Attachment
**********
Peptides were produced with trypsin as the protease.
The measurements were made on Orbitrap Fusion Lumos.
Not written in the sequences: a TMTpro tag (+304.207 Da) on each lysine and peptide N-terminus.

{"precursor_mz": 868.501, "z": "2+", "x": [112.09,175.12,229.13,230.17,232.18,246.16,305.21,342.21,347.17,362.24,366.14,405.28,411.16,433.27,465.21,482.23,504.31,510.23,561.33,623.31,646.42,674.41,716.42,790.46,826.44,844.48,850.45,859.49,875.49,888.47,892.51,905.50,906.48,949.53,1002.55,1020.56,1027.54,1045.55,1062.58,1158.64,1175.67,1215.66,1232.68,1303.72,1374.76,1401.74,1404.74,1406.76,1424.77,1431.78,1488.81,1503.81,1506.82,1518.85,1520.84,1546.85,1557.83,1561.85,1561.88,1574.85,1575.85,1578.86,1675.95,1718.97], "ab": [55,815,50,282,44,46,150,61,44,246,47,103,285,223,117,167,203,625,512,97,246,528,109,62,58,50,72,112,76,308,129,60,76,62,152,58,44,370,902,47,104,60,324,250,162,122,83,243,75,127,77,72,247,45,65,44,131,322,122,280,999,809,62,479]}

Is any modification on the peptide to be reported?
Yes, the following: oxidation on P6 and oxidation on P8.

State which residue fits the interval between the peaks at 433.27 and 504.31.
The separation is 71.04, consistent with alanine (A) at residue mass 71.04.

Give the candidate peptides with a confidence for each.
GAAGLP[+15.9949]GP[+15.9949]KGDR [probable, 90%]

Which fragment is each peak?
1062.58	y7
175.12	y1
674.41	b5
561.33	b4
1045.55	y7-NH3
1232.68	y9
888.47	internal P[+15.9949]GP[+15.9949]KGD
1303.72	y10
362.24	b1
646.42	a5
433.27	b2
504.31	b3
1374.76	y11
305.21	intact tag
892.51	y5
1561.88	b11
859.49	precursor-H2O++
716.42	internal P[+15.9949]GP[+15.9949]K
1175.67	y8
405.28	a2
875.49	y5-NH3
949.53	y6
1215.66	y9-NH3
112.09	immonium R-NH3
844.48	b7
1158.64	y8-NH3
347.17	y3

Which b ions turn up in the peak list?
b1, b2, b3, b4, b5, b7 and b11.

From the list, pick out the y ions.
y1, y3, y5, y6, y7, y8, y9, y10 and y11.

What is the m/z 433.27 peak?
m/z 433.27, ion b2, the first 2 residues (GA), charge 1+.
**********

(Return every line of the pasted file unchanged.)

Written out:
Peptides were produced with trypsin as the protease.
The measurements were made on Orbitrap Fusion Lumos.
Not written in the sequences: a TMTpro tag (+304.207 Da) on each lysine and peptide N-terminus.

{"precursor_mz": 868.501, "z": "2+", "x": [112.09,175.12,229.13,230.17,232.18,246.16,305.21,342.21,347.17,362.24,366.14,405.28,411.16,433.27,465.21,482.23,504.31,510.23,561.33,623.31,646.42,674.41,716.42,790.46,826.44,844.48,850.45,859.49,875.49,888.47,892.51,905.50,906.48,949.53,1002.55,1020.56,1027.54,1045.55,1062.58,1158.64,1175.67,1215.66,1232.68,1303.72,1374.76,1401.74,1404.74,1406.76,1424.77,1431.78,1488.81,1503.81,1506.82,1518.85,1520.84,1546.85,1557.83,1561.85,1561.88,1574.85,1575.85,1578.86,1675.95,1718.97], "ab": [55,815,50,282,44,46,150,61,44,246,47,103,285,223,117,167,203,625,512,97,246,528,109,62,58,50,72,112,76,308,129,60,76,62,152,58,44,370,902,47,104,60,324,250,162,122,83,243,75,127,77,72,247,45,65,44,131,322,122,280,999,809,62,479]}

Is any modification on the peptide to be reported?
Yes, the following: oxidation on P6 and oxidation on P8.

State which residue fits the interval between the peaks at 433.27 and 504.31.
The separation is 71.04, consistent with alanine (A) at residue mass 71.04.

Give the candidate peptides with a confidence for each.
GAAGLP[+15.9949]GP[+15.9949]KGDR [probable, 90%]

Which fragment is each peak?
1062.58	y7
175.12	y1
674.41	b5
561.33	b4
1045.55	y7-NH3
1232.68	y9
888.47	internal P[+15.9949]GP[+15.9949]KGD
1303.72	y10
362.24	b1
646.42	a5
433.27	b2
504.31	b3
1374.76	y11
305.21	intact tag
892.51	y5
1561.88	b11
859.49	precursor-H2O++
716.42	internal P[+15.9949]GP[+15.9949]K
1175.67	y8
405.28	a2
875.49	y5-NH3
949.53	y6
1215.66	y9-NH3
112.09	immonium R-NH3
844.48	b7
1158.64	y8-NH3
347.17	y3

Which b ions turn up in the peak list?
b1, b2, b3, b4, b5, b7 and b11.

From the list, pick out the y ions.
y1, y3, y5, y6, y7, y8, y9, y10 and y11.

What is the m/z 433.27 peak?
m/z 433.27, ion b2, the first 2 residues (GA), charge 1+.